In yet another key development in the evolution of Foreign Corrupt Practices Act (“FCPA”) case law, a federal court has denied the defendants’ motion to dismiss the indictment in the closely watched United States v. Carson case.1 This marks the fourth unsuccessful bid by a defendant to challenge the federal regulators’ expansive interpretation of “foreign official” under the FCPA.2 This decision may nevertheless provide future defendants with some much-needed judicial guidance—and possibly assistance—in fighting FCPA charges.

In Carson, the CEO and other executives of Control Components, Inc., a California-based valve manufacturing company, were charged with allegedly paying approximately $4.9 million in corrupt payments to employees of state-owned customers in China, Korea, Malaysia and the United Arab Emirates.3 The defendants moved to dismiss on the basis that employees of state-owned enterprises (“SOEs”) can never be foreign officials under the FCPA.4 Since a necessary element to prove a violation of the FCPA is that the intended recipient of the corrupt payment be a “foreign official,” defendants contended that the indictment was facially insufficient, and that the case should be dismissed.

Defendants argued that a purely legal issue was presented: whether employees of the SOEs qualified as “foreign officials” under the FCPA. The Government argued that defendants’ motion was premature because the Government intended to prove at trial that the SOEs involved were agencies or instrumentalities pursuant to the FCPA.5 Agreeing with DOJ, the Court denied defendants’ motion and concluded that an SOE may be considered an “instrumentality” under the FCPA, but whether it qualifies as such is a question of fact.6 In support of its position, the Court relied on three opinions by other district courts “considering this issue” that “have reached similar conclusions.”7

The court in Carson determined that no single factor was dispositive, but rather that there are several factors that “bear on the question of whether a business entity constitutes a government instrumentality….”8 These factors include: (1) the foreign state’s characterization of the SOE and its employees; (2) the degree of control by the foreign state; (3) the purpose of the entity’s activities; and (4) the extent of government ownership, including level of financial support.9 The Court noted that these factors were not exclusive, and their “chief utility is simply to point out that several types of evidence are relevant when determined whether a state-owned company constitutes an ‘instrumentality’ under the FCPA—with state ownership being only one of several considerations.”10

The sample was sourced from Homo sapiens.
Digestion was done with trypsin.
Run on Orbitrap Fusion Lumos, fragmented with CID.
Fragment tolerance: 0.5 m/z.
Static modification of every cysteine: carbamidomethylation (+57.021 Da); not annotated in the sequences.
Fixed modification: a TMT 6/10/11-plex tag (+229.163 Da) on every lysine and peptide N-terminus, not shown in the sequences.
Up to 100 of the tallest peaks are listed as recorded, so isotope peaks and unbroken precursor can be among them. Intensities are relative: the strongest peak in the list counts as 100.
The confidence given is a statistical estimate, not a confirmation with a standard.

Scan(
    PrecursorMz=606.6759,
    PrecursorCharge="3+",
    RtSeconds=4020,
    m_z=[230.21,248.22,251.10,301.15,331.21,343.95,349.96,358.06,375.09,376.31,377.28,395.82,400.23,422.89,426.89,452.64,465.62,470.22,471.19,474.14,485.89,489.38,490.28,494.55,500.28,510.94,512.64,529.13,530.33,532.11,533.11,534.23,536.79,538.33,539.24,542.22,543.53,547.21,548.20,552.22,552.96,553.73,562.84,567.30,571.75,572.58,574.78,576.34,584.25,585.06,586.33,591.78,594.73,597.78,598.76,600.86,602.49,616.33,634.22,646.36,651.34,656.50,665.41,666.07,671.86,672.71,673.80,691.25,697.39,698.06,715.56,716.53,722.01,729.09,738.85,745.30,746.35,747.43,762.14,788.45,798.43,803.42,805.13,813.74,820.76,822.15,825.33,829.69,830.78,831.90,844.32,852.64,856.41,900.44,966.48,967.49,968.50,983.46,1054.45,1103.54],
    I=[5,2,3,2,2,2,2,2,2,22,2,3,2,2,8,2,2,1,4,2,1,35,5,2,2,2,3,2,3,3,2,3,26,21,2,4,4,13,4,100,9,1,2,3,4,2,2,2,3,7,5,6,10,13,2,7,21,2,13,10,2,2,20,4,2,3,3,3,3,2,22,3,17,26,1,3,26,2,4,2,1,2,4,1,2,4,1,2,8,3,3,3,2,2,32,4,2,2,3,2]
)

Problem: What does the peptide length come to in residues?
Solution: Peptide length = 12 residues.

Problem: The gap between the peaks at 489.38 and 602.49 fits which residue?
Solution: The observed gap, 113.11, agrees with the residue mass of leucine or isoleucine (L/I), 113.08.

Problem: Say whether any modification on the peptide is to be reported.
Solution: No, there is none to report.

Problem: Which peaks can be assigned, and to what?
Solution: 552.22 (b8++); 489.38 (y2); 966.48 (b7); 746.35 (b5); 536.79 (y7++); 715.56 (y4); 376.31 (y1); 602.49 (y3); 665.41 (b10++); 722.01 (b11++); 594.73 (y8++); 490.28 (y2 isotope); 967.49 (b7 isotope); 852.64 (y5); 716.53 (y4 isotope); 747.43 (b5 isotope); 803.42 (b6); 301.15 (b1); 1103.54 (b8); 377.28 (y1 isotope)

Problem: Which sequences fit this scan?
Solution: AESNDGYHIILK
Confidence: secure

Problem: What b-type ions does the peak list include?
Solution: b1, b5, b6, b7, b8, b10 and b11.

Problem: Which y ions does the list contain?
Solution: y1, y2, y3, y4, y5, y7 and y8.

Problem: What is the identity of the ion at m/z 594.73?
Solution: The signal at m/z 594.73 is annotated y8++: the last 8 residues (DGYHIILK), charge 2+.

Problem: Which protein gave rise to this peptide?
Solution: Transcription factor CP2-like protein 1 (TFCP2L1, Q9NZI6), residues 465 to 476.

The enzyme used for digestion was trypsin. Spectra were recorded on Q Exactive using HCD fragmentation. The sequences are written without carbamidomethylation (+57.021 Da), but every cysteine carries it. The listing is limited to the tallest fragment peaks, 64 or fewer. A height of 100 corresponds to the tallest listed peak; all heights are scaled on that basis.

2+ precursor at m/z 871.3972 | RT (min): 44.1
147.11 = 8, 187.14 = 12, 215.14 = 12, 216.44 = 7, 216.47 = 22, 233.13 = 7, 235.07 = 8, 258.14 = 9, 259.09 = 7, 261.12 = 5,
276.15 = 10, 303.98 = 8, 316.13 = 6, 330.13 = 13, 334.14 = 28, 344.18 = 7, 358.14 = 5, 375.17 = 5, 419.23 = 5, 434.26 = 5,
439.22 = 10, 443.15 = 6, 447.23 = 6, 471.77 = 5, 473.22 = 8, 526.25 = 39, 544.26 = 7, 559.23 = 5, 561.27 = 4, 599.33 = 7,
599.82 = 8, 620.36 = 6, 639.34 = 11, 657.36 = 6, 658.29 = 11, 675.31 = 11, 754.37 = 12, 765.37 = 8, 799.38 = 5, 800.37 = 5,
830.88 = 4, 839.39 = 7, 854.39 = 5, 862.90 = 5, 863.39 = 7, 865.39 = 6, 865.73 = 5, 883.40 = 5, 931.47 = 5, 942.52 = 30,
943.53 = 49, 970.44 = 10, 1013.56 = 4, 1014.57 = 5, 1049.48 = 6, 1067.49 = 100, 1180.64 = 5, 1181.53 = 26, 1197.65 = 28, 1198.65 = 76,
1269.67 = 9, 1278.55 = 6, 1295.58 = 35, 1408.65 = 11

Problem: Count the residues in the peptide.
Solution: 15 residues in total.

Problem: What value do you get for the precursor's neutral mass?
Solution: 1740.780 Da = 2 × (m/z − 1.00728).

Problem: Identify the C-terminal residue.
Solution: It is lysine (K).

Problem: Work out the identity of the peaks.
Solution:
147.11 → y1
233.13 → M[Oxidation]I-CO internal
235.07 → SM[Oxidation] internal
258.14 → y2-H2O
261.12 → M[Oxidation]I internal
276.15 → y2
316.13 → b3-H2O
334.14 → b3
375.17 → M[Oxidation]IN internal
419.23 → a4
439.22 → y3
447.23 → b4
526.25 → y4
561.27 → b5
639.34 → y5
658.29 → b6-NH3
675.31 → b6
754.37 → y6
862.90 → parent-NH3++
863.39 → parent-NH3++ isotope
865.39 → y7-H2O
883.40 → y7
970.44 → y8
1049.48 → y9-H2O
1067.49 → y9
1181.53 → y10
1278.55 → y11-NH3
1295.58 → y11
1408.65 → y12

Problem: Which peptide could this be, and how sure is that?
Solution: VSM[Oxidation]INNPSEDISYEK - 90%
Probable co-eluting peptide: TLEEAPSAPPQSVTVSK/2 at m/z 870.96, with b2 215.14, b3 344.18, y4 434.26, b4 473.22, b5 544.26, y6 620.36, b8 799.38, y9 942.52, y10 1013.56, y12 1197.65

The Court acknowledged that the FCPA does not define the term “instrumentality,” but declined to adopt defendants’ definition that an instrumentality must be “akin to departments and agencies.”11 Rather, the Court concluded that the term was “intended to capture entities that are not ‘departments’ or ‘agencies’ of a foreign government, but nevertheless carry out governmental functions or objectives.”12 The Court also found it unnecessary to examine the legislative history of the FCPA given that the “statutory language of the FCPA is clear.”13

The impact of the Carson decision—as well as the other recent cases reaching similar conclusions—on the future scope of FCPA enforcement remains to be seen. Carson makes clear, however, that for an SOE to qualify as an “instrumentality,” it needs to be more than simply controlled or funded by the foreign state.

For the first time in FCPA enforcement history, there is judicial guidance that the “nature and characteristics of the business entity” must be taken into consideration.14 Therefore, while Carson unequivocally rejected defendants’ argument that employees of SOEs can never be “foreign officials” under the FCPA, it also suggests the converse: employees of SOEs are not always “foreign officials.” Carson has thus called into question the expansive application federal regulators have given to the “foreign official” element of the FCPA because, in the case of SOEs, there must nowbe a showing of more than government ownership or control.

Moreover, by holding that the determination of whether an SOE qualifies as an “instrumentality” is a question of fact, Carson places the “substantial evidentiary burden to establish that a business constitutes a government instrumentality….” on the DOJ.15 Relying on Carson, it is possible that future defendants will now challenge FCPA enforcement actions on the grounds that the DOJ failed to meet this burden. In Carson, and in other cases, it remains to be seen if the DOJ will be able to meet that burden.16